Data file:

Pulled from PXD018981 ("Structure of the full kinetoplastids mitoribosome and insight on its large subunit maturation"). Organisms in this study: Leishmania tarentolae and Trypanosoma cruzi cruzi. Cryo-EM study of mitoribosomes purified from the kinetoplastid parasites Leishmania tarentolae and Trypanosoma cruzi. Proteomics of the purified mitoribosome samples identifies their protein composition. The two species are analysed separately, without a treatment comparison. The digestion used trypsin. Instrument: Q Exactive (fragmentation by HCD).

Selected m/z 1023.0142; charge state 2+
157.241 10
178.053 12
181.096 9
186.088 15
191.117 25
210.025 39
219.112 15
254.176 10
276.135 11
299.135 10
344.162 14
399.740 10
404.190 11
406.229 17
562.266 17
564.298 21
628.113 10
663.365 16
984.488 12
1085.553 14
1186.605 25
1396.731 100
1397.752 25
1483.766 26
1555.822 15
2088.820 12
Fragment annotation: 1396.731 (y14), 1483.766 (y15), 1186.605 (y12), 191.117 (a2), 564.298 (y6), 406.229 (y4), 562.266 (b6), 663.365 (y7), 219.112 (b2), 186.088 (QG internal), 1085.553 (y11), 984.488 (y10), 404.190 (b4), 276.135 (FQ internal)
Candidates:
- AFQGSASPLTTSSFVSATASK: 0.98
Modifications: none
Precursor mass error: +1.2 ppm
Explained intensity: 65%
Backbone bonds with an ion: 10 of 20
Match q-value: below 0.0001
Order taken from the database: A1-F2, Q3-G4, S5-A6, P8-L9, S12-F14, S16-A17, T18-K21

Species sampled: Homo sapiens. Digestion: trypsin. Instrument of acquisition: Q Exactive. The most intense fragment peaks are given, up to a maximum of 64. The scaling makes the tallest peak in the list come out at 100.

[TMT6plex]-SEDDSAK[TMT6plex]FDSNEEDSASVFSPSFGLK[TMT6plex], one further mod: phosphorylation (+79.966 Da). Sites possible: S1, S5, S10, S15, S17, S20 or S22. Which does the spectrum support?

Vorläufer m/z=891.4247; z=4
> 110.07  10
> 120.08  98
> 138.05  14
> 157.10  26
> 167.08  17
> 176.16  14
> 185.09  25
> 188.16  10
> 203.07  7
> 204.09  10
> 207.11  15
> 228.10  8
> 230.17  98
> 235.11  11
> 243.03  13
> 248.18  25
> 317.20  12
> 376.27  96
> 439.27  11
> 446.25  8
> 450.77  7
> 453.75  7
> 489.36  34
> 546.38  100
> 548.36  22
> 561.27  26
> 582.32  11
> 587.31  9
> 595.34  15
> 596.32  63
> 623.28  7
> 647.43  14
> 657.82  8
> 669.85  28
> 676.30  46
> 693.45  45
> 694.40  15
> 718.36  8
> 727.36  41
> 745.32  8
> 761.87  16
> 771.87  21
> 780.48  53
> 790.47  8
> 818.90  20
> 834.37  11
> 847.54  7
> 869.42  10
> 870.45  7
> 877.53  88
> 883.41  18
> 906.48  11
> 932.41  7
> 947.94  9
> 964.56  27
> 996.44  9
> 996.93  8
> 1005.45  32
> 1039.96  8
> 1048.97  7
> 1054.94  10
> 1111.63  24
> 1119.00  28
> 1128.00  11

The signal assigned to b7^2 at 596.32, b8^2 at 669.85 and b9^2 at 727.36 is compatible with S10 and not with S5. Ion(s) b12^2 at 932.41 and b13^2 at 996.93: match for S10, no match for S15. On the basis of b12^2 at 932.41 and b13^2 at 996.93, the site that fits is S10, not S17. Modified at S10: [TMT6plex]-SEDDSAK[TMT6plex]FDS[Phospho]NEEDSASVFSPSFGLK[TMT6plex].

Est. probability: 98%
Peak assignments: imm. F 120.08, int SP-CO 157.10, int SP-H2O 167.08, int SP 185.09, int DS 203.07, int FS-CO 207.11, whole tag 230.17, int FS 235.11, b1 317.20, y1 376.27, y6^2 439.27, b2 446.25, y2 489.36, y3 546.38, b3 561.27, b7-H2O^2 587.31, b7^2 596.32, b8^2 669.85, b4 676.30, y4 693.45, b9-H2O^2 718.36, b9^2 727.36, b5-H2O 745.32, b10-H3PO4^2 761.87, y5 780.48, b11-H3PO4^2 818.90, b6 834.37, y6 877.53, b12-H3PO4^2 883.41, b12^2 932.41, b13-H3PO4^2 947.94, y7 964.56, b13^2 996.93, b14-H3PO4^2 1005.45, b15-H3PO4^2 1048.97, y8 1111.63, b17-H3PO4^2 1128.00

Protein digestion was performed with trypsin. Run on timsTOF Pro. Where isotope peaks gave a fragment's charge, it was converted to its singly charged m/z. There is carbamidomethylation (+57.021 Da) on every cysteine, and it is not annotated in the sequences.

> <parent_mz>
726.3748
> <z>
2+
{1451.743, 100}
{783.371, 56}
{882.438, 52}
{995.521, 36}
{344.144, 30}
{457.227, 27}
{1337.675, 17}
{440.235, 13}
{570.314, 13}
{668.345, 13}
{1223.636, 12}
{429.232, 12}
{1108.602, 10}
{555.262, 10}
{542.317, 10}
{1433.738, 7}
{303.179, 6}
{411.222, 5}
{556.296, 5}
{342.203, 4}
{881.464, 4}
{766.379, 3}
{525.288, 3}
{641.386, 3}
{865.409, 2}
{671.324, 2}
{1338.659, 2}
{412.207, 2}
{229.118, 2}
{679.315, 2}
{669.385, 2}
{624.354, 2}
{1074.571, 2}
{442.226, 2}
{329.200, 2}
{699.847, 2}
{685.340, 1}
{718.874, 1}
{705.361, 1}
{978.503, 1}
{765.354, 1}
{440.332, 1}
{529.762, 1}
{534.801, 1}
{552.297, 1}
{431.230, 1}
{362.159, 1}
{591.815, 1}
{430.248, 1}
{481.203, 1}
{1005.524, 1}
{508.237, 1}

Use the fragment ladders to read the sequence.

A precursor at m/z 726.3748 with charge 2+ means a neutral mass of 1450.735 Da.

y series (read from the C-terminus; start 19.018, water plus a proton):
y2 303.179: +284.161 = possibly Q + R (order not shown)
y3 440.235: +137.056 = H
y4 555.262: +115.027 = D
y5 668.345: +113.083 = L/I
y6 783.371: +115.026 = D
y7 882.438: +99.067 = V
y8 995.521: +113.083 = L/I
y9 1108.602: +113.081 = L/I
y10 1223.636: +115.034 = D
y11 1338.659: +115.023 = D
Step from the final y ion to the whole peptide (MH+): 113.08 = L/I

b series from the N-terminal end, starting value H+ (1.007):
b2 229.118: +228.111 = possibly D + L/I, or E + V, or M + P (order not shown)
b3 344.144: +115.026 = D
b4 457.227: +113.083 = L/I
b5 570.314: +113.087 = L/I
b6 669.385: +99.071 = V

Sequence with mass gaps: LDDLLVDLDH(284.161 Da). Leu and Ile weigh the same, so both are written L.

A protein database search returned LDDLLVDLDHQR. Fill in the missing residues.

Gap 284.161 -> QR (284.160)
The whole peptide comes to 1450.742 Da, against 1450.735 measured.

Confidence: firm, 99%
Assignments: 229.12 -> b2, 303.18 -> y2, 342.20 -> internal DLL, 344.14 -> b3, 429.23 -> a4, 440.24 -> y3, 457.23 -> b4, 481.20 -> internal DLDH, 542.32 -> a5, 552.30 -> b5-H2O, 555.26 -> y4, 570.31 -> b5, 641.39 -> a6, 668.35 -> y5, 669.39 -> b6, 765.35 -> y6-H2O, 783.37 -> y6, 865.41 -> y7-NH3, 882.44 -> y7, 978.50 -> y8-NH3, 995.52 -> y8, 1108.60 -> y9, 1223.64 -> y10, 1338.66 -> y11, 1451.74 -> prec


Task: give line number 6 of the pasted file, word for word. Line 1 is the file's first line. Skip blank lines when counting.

186.088 15